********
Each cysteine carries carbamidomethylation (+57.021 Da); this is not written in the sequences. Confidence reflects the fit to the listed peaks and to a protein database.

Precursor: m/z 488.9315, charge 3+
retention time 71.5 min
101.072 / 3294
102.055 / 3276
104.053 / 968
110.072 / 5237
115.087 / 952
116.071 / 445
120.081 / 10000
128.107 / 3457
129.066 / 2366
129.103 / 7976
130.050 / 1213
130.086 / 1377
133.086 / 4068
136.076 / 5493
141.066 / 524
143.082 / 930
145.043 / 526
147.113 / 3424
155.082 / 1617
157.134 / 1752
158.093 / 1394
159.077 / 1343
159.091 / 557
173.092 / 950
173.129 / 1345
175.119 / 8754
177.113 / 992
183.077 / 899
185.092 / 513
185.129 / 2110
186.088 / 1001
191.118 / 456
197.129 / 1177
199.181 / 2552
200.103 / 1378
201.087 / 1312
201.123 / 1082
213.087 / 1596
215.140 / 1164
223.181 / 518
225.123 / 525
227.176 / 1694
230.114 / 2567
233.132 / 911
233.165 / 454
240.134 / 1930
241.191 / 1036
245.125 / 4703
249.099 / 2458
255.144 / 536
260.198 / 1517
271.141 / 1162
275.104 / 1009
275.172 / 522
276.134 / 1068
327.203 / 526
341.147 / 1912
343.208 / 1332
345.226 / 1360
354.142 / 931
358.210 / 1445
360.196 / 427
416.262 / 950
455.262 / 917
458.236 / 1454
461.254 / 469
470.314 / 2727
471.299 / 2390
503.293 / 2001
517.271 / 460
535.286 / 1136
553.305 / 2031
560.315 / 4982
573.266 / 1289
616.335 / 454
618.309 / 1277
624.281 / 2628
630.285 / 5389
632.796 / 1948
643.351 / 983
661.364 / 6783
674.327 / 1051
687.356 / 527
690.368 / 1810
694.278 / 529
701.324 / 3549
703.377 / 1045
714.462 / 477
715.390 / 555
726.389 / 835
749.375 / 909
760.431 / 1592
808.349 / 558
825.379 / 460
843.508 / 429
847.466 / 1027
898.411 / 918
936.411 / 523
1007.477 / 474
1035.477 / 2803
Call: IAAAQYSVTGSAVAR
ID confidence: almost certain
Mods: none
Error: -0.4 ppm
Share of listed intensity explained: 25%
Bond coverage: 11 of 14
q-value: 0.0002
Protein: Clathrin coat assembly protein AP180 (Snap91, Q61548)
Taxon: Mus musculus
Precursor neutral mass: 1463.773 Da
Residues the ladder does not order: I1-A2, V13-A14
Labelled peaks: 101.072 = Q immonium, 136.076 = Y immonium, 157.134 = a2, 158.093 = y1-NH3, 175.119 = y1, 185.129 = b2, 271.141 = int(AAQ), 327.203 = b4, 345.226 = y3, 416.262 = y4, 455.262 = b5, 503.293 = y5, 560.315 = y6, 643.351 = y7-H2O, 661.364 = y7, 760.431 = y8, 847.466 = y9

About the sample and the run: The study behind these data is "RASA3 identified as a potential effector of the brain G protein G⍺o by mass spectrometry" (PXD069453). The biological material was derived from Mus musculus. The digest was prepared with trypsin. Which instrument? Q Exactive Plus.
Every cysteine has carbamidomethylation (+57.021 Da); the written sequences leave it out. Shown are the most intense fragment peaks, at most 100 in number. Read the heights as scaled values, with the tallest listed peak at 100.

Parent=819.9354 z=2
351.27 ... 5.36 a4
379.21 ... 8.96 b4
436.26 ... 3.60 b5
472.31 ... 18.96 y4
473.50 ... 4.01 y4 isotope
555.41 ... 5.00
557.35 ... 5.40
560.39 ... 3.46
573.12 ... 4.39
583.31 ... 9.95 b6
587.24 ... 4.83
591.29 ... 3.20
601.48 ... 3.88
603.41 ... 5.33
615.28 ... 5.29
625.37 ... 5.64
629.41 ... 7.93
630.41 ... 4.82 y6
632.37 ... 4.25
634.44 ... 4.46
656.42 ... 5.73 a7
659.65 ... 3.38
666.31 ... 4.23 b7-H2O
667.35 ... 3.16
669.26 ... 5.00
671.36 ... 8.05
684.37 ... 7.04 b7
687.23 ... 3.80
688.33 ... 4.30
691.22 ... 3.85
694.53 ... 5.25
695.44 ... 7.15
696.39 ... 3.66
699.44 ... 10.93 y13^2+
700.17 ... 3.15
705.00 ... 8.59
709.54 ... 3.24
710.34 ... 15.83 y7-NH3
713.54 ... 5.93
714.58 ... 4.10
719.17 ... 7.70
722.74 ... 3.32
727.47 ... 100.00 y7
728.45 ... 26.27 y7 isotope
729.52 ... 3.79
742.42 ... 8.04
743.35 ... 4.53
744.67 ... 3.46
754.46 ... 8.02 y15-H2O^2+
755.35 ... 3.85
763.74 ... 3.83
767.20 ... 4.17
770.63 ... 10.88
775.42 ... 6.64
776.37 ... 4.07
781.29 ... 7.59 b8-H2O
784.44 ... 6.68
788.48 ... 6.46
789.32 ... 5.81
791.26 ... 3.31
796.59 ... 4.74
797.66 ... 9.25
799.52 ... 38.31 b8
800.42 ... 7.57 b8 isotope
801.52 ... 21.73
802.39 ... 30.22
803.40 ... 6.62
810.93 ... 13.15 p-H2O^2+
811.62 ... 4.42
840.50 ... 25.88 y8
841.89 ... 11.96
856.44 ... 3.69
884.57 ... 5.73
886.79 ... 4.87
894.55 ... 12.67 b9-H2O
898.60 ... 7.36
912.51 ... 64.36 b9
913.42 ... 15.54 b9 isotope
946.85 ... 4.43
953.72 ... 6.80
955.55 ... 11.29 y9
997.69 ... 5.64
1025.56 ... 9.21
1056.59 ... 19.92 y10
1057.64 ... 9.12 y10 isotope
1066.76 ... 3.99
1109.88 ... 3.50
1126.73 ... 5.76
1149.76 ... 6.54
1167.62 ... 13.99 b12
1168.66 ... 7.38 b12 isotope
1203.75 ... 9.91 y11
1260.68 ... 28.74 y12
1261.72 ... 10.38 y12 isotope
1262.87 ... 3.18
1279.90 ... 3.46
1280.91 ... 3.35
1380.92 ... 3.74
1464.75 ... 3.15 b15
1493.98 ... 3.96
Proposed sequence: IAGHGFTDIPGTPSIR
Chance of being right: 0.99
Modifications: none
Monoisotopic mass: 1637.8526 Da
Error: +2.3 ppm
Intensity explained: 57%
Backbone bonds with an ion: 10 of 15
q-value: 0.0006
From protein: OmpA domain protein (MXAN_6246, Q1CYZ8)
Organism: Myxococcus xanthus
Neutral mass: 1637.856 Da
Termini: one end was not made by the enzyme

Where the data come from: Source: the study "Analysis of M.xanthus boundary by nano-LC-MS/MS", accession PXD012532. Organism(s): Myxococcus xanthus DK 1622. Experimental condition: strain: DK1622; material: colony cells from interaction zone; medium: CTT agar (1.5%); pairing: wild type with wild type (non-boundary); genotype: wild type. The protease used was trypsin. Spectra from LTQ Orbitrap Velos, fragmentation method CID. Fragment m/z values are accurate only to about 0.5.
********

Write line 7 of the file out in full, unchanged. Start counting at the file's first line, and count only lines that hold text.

110.072 / 5237